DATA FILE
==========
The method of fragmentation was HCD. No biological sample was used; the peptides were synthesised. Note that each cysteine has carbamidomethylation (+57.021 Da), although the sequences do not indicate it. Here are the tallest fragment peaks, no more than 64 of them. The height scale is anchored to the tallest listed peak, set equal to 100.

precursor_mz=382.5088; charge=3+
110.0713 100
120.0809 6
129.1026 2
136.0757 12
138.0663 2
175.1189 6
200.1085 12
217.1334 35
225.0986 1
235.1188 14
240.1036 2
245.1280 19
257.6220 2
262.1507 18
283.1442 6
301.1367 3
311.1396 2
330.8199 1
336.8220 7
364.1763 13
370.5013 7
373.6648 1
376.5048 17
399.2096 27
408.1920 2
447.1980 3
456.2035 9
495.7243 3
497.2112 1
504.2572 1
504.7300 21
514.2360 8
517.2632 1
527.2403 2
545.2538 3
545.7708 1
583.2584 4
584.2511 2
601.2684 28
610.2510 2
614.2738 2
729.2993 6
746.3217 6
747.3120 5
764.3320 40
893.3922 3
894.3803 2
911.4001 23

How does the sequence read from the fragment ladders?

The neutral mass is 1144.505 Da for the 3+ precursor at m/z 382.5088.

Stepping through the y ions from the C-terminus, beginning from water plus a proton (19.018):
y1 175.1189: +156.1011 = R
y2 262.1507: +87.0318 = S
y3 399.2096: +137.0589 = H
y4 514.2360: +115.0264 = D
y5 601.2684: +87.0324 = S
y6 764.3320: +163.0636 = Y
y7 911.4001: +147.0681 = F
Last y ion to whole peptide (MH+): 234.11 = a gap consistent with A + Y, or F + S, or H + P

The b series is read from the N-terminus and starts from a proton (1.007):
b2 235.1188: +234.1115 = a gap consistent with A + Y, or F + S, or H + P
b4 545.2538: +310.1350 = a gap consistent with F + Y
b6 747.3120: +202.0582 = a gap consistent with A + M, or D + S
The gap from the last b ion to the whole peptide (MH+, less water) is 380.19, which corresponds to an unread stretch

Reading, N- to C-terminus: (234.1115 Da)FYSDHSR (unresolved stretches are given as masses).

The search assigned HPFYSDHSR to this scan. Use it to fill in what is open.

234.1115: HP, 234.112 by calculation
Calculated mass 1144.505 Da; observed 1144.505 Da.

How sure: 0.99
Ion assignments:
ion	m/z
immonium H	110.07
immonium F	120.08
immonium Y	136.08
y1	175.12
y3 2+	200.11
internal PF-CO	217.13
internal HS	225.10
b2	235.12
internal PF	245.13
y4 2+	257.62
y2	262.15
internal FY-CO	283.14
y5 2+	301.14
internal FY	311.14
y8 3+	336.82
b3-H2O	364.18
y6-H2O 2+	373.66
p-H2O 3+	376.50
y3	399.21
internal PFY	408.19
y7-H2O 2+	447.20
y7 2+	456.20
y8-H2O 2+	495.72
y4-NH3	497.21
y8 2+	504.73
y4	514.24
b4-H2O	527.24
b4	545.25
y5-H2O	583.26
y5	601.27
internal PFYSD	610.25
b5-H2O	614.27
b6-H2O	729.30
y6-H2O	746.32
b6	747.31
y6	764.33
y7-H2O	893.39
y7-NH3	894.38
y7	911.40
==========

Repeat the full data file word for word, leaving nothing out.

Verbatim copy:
The method of fragmentation was HCD. No biological sample was used; the peptides were synthesised. Note that each cysteine has carbamidomethylation (+57.021 Da), although the sequences do not indicate it. Here are the tallest fragment peaks, no more than 64 of them. The height scale is anchored to the tallest listed peak, set equal to 100.

precursor_mz=382.5088; charge=3+
110.0713 100
120.0809 6
129.1026 2
136.0757 12
138.0663 2
175.1189 6
200.1085 12
217.1334 35
225.0986 1
235.1188 14
240.1036 2
245.1280 19
257.6220 2
262.1507 18
283.1442 6
301.1367 3
311.1396 2
330.8199 1
336.8220 7
364.1763 13
370.5013 7
373.6648 1
376.5048 17
399.2096 27
408.1920 2
447.1980 3
456.2035 9
495.7243 3
497.2112 1
504.2572 1
504.7300 21
514.2360 8
517.2632 1
527.2403 2
545.2538 3
545.7708 1
583.2584 4
584.2511 2
601.2684 28
610.2510 2
614.2738 2
729.2993 6
746.3217 6
747.3120 5
764.3320 40
893.3922 3
894.3803 2
911.4001 23

How does the sequence read from the fragment ladders?

The neutral mass is 1144.505 Da for the 3+ precursor at m/z 382.5088.

Stepping through the y ions from the C-terminus, beginning from water plus a proton (19.018):
y1 175.1189: +156.1011 = R
y2 262.1507: +87.0318 = S
y3 399.2096: +137.0589 = H
y4 514.2360: +115.0264 = D
y5 601.2684: +87.0324 = S
y6 764.3320: +163.0636 = Y
y7 911.4001: +147.0681 = F
Last y ion to whole peptide (MH+): 234.11 = a gap consistent with A + Y, or F + S, or H + P

The b series is read from the N-terminus and starts from a proton (1.007):
b2 235.1188: +234.1115 = a gap consistent with A + Y, or F + S, or H + P
b4 545.2538: +310.1350 = a gap consistent with F + Y
b6 747.3120: +202.0582 = a gap consistent with A + M, or D + S
The gap from the last b ion to the whole peptide (MH+, less water) is 380.19, which corresponds to an unread stretch

Reading, N- to C-terminus: (234.1115 Da)FYSDHSR (unresolved stretches are given as masses).

The search assigned HPFYSDHSR to this scan. Use it to fill in what is open.

234.1115: HP, 234.112 by calculation
Calculated mass 1144.505 Da; observed 1144.505 Da.

How sure: 0.99
Ion assignments:
ion	m/z
immonium H	110.07
immonium F	120.08
immonium Y	136.08
y1	175.12
y3 2+	200.11
internal PF-CO	217.13
internal HS	225.10
b2	235.12
internal PF	245.13
y4 2+	257.62
y2	262.15
internal FY-CO	283.14
y5 2+	301.14
internal FY	311.14
y8 3+	336.82
b3-H2O	364.18
y6-H2O 2+	373.66
p-H2O 3+	376.50
y3	399.21
internal PFY	408.19
y7-H2O 2+	447.20
y7 2+	456.20
y8-H2O 2+	495.72
y4-NH3	497.21
y8 2+	504.73
y4	514.24
b4-H2O	527.24
b4	545.25
y5-H2O	583.26
y5	601.27
internal PFYSD	610.25
b5-H2O	614.27
b6-H2O	729.30
y6-H2O	746.32
b6	747.31
y6	764.33
y7-H2O	893.39
y7-NH3	894.38
y7	911.40